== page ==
Infanem Second Voice Review & Builder Profile

SVDaIf you’re into weird noises and pedals that can transport you into a strange and delightful world of fuzz and modulation, Portland, Oregon seems like a good town to be in. This is mostly because Ken Schurer, the man behind INFANEM, and fuzz queen Devi Ever are both in town and often collaborating with each other (check out their upcoming Console project). INFANEM pedals span a wide range of uses and functionalities, from the ‘so-obvious-why-hasn’t-anyone-done-this-yet,’ like the multiple stage signal boosting STEP, to the ‘who-in-their-right-mind-would-think-of-this-OMG-I-want-one,’ like the stereo, 8-stage, infinitely tweakable Faye’s Her. All the pedals are 100% analog, true-bypassed, and designed and manufactured by Ken in Portland, but he’s hoping it won’t just be pedals forever. He started INFANEM to make new tools for electrified music by re-exploring the value of kinematics in sound creation, not just with analog FX but with new kinds of instruments and sound generators like tonewheel synthesizers, disc echo boxes, and movable fret stringed instruments made from engineering materials.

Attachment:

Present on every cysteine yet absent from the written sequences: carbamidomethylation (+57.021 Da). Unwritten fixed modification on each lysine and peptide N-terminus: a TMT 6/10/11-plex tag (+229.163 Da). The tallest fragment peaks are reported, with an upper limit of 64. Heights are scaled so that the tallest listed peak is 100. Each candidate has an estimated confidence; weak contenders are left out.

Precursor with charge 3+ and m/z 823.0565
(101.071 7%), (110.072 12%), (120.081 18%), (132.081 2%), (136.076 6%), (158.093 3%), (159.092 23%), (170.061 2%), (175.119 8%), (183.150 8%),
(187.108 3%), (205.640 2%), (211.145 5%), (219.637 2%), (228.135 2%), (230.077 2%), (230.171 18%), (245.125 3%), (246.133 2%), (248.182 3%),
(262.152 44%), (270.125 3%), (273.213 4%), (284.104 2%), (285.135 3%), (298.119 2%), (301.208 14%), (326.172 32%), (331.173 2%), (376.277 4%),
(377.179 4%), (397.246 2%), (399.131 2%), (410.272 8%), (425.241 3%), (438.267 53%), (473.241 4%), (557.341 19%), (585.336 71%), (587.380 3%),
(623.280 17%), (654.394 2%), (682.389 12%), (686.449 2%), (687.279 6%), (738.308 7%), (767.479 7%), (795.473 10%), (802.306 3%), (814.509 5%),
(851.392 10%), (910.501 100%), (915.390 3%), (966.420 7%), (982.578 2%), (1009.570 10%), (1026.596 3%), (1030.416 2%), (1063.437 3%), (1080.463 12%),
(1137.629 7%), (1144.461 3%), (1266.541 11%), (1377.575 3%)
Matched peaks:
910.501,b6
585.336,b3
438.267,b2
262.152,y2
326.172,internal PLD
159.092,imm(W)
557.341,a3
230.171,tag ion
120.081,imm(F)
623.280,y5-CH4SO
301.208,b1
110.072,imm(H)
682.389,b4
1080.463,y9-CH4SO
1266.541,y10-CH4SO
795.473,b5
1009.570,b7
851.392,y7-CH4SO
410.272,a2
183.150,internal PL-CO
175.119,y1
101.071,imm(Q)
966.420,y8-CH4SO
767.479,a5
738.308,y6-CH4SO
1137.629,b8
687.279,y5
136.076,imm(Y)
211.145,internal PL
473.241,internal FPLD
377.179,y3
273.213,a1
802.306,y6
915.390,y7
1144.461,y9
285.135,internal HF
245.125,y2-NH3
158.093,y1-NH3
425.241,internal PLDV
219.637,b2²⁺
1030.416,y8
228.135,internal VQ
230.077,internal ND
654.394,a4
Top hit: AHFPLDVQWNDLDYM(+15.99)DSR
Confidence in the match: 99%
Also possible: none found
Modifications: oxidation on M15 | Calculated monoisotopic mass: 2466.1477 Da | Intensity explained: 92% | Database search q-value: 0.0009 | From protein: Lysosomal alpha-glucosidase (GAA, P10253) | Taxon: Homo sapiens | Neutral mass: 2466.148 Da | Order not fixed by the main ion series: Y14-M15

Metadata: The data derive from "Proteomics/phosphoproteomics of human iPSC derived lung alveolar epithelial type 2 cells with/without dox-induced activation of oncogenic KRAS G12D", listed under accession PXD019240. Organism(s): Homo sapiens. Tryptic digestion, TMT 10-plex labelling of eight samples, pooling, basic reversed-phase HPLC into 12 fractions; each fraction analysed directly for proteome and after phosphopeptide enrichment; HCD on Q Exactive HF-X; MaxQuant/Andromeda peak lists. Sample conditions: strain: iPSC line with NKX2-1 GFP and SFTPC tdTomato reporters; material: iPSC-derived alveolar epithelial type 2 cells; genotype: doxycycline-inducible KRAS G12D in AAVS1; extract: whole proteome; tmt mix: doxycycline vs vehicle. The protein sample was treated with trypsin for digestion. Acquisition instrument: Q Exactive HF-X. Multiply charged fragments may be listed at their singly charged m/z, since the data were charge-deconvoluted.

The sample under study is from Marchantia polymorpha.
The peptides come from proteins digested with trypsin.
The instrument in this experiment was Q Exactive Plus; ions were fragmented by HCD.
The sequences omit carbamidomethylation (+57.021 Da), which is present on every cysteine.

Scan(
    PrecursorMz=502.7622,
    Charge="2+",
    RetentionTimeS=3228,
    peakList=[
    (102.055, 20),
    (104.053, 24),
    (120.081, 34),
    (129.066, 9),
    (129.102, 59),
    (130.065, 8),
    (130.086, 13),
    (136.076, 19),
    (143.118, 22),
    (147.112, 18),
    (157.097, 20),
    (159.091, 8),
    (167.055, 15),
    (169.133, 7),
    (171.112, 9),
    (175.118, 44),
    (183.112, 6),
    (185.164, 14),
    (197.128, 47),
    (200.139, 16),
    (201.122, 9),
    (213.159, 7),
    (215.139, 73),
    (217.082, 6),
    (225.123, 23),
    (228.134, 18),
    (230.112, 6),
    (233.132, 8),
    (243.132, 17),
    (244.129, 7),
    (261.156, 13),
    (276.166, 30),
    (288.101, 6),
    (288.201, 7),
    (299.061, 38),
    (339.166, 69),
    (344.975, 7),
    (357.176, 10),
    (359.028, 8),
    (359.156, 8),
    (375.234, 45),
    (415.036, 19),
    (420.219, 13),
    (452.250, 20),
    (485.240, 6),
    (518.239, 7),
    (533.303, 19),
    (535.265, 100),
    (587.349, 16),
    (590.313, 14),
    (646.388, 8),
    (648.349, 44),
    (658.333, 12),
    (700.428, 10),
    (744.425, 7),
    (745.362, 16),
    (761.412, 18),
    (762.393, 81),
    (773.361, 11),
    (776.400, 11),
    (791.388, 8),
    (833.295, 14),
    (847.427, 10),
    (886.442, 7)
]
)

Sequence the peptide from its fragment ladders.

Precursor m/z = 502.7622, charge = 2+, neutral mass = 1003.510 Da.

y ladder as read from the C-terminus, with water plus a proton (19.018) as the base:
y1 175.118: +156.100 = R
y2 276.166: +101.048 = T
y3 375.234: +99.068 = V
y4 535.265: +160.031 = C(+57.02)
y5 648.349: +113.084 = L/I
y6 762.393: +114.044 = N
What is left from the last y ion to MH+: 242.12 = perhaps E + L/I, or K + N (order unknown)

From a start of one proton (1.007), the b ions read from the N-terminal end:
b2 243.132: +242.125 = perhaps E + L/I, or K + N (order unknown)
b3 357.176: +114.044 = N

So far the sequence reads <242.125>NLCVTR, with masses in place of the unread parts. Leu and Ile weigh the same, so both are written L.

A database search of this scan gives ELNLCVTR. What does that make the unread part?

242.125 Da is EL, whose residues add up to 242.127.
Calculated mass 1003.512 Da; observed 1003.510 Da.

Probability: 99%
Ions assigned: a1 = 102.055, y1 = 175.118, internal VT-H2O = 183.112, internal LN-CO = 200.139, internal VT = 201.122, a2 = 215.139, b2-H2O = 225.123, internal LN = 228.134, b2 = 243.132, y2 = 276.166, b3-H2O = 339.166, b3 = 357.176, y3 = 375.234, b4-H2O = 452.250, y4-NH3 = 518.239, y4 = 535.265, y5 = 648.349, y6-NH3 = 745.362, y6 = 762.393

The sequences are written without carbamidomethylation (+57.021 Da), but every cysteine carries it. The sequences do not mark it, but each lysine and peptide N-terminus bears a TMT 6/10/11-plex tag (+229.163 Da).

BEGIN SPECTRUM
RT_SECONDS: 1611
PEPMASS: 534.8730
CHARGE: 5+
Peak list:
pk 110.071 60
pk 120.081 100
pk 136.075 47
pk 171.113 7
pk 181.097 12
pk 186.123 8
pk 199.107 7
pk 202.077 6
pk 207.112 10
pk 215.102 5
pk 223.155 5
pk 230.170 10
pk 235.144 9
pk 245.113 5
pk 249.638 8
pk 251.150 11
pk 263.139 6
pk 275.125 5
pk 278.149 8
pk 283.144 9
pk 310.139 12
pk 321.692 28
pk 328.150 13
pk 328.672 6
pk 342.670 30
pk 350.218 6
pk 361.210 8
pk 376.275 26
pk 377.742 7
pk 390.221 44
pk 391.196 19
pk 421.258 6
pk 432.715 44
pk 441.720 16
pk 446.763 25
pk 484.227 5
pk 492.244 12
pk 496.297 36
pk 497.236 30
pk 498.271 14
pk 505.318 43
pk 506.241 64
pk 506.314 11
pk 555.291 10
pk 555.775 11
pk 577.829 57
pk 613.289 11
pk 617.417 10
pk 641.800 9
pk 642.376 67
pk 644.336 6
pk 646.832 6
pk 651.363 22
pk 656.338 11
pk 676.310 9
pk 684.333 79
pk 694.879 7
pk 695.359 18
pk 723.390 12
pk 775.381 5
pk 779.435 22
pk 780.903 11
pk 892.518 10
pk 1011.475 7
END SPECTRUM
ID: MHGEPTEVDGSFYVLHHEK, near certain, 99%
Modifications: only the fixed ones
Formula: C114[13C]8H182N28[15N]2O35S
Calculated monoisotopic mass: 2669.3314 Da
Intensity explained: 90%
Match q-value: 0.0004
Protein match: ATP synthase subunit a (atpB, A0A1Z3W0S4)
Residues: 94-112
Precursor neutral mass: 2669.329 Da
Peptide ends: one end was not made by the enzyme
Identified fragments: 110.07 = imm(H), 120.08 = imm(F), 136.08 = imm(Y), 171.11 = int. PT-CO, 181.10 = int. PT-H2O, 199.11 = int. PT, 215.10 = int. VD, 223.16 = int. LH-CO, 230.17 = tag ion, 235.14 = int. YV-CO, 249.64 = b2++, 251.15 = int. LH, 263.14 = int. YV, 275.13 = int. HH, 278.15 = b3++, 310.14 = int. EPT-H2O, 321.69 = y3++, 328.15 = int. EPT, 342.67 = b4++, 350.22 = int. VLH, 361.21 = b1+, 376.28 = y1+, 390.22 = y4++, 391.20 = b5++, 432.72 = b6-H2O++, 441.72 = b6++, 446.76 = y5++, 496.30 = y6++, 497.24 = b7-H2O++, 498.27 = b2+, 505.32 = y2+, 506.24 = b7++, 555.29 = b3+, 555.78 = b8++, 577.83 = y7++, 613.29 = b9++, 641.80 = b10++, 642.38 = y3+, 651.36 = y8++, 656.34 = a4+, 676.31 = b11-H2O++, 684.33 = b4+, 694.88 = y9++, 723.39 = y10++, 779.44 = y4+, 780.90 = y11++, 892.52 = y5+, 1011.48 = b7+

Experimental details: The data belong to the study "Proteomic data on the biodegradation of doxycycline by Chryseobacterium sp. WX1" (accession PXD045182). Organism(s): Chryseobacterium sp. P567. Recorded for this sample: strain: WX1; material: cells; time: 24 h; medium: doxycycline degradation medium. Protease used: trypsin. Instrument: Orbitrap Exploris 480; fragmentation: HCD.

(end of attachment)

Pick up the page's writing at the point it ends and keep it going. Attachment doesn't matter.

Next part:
Second Voice (Standard and Deluxe)
$215 and $295, respectively

The Second Voice is a fully analog harmonizer that uses a phase-locked loop harmony circuit with separate fuzz and sub-octave circuits to produce rich tones and glitchy synth sounds. The harmony circuit is switchable between octaves and fifths, going from one octave down to two octaves up. The Deluxe adds buttons for individually bypassing the harmony and sub-octave circuits and adds on a resonant low-pass filter that is controllable with knobs and external CV to create much more synth-like sounds. Putting a guitar through one of these can, if used subtly, make it sound richer, or, if used in the extreme, make people question if you’re lying to them and if that thing in your hands is actually a keytar from hell. The Second Voice and the Second Voice Deluxe open up a wide world of sounds previously unavailable to guitar players, and give them the power to further create a more personalized sound.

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